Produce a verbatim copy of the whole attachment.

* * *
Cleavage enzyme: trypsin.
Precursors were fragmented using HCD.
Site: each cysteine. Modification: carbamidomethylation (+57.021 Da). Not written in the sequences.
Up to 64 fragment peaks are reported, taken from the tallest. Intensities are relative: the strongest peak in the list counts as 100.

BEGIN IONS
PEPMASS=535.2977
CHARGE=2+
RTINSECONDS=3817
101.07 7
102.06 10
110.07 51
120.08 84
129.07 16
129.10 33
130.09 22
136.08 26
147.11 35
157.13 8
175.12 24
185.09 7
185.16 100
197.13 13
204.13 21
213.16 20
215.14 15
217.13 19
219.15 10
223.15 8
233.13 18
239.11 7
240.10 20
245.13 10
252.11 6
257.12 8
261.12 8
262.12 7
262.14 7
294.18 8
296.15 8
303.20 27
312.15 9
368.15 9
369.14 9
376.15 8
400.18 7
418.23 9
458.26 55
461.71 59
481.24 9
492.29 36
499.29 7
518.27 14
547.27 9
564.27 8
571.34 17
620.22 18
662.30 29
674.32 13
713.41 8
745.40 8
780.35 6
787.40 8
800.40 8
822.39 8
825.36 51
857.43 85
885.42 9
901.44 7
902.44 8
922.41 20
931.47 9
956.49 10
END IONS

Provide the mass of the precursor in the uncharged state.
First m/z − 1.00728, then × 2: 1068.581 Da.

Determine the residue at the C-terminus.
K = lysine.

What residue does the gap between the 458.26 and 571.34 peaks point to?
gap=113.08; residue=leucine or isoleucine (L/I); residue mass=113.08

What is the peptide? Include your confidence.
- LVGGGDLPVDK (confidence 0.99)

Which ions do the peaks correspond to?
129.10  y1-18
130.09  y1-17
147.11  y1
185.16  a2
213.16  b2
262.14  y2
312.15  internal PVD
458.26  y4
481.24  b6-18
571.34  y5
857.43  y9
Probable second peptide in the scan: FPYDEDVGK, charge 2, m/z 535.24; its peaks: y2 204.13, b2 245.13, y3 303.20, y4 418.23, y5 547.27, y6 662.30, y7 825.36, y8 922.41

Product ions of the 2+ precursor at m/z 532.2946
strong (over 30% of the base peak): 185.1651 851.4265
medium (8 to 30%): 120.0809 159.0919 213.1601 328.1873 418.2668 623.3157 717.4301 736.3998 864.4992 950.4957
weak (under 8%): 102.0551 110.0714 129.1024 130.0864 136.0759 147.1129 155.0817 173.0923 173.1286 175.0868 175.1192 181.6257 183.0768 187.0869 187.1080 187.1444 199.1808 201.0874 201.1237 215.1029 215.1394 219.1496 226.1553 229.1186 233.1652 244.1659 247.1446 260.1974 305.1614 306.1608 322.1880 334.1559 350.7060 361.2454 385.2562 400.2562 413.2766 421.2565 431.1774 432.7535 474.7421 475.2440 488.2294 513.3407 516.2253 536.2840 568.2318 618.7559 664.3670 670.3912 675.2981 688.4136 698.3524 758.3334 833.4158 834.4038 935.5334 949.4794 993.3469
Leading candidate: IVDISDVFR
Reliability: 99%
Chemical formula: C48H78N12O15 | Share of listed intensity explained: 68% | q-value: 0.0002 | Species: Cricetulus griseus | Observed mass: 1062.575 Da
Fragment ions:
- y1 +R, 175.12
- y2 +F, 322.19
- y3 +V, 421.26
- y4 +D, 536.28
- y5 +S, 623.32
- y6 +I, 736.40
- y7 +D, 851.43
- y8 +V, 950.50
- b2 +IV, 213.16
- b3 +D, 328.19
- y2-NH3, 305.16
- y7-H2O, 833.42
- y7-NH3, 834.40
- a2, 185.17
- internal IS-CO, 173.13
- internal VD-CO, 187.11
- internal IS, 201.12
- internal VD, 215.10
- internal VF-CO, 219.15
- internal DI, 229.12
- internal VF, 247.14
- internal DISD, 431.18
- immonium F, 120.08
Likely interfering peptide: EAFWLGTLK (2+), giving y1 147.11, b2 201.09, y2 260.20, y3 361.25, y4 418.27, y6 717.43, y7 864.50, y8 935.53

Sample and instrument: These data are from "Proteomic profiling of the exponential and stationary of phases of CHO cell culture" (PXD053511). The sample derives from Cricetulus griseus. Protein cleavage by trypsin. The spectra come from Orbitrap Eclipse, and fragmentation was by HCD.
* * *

Cleavage enzyme: trypsin.
Precursors were fragmented using HCD.
Site: each cysteine. Modification: carbamidomethylation (+57.021 Da). Not written in the sequences.
Up to 64 fragment peaks are reported, taken from the tallest. Intensities are relative: the strongest peak in the list counts as 100.

BEGIN IONS
PEPMASS=535.2977
CHARGE=2+
RTINSECONDS=3817
101.07 7
102.06 10
110.07 51
120.08 84
129.07 16
129.10 33
130.09 22
136.08 26
147.11 35
157.13 8
175.12 24
185.09 7
185.16 100
197.13 13
204.13 21
213.16 20
215.14 15
217.13 19
219.15 10
223.15 8
233.13 18
239.11 7
240.10 20
245.13 10
252.11 6
257.12 8
261.12 8
262.12 7
262.14 7
294.18 8
296.15 8
303.20 27
312.15 9
368.15 9
369.14 9
376.15 8
400.18 7
418.23 9
458.26 55
461.71 59
481.24 9
492.29 36
499.29 7
518.27 14
547.27 9
564.27 8
571.34 17
620.22 18
662.30 29
674.32 13
713.41 8
745.40 8
780.35 6
787.40 8
800.40 8
822.39 8
825.36 51
857.43 85
885.42 9
901.44 7
902.44 8
922.41 20
931.47 9
956.49 10
END IONS

Provide the mass of the precursor in the uncharged state.
First m/z − 1.00728, then × 2: 1068.581 Da.

Determine the residue at the C-terminus.
K = lysine.

What residue does the gap between the 458.26 and 571.34 peaks point to?
gap=113.08; residue=leucine or isoleucine (L/I); residue mass=113.08

What is the peptide? Include your confidence.
- LVGGGDLPVDK (confidence 0.99)

Which ions do the peaks correspond to?
129.10  y1-18
130.09  y1-17
147.11  y1
185.16  a2
213.16  b2
262.14  y2
312.15  internal PVD
458.26  y4
481.24  b6-18
571.34  y5
857.43  y9
Probable second peptide in the scan: FPYDEDVGK, charge 2, m/z 535.24; its peaks: y2 204.13, b2 245.13, y3 303.20, y4 418.23, y5 547.27, y6 662.30, y7 825.36, y8 922.41

Product ions of the 2+ precursor at m/z 532.2946
strong (over 30% of the base peak): 185.1651 851.4265
medium (8 to 30%): 120.0809 159.0919 213.1601 328.1873 418.2668 623.3157 717.4301 736.3998 864.4992 950.4957
weak (under 8%): 102.0551 110.0714 129.1024 130.0864 136.0759 147.1129 155.0817 173.0923 173.1286 175.0868 175.1192 181.6257 183.0768 187.0869 187.1080 187.1444 199.1808 201.0874 201.1237 215.1029 215.1394 219.1496 226.1553 229.1186 233.1652 244.1659 247.1446 260.1974 305.1614 306.1608 322.1880 334.1559 350.7060 361.2454 385.2562 400.2562 413.2766 421.2565 431.1774 432.7535 474.7421 475.2440 488.2294 513.3407 516.2253 536.2840 568.2318 618.7559 664.3670 670.3912 675.2981 688.4136 698.3524 758.3334 833.4158 834.4038 935.5334 949.4794 993.3469
Leading candidate: IVDISDVFR
Reliability: 99%
Chemical formula: C48H78N12O15 | Share of listed intensity explained: 68% | q-value: 0.0002 | Species: Cricetulus griseus | Observed mass: 1062.575 Da
Fragment ions:
- y1 +R, 175.12
- y2 +F, 322.19
- y3 +V, 421.26
- y4 +D, 536.28
- y5 +S, 623.32
- y6 +I, 736.40
- y7 +D, 851.43
- y8 +V, 950.50
- b2 +IV, 213.16
- b3 +D, 328.19
- y2-NH3, 305.16
- y7-H2O, 833.42
- y7-NH3, 834.40
- a2, 185.17
- internal IS-CO, 173.13
- internal VD-CO, 187.11
- internal IS, 201.12
- internal VD, 215.10
- internal VF-CO, 219.15
- internal DI, 229.12
- internal VF, 247.14
- internal DISD, 431.18
- immonium F, 120.08
Likely interfering peptide: EAFWLGTLK (2+), giving y1 147.11, b2 201.09, y2 260.20, y3 361.25, y4 418.27, y6 717.43, y7 864.50, y8 935.53

Sample and instrument: These data are from "Proteomic profiling of the exponential and stationary of phases of CHO cell culture" (PXD053511). The sample derives from Cricetulus griseus. Protein cleavage by trypsin. The spectra come from Orbitrap Eclipse, and fragmentation was by HCD.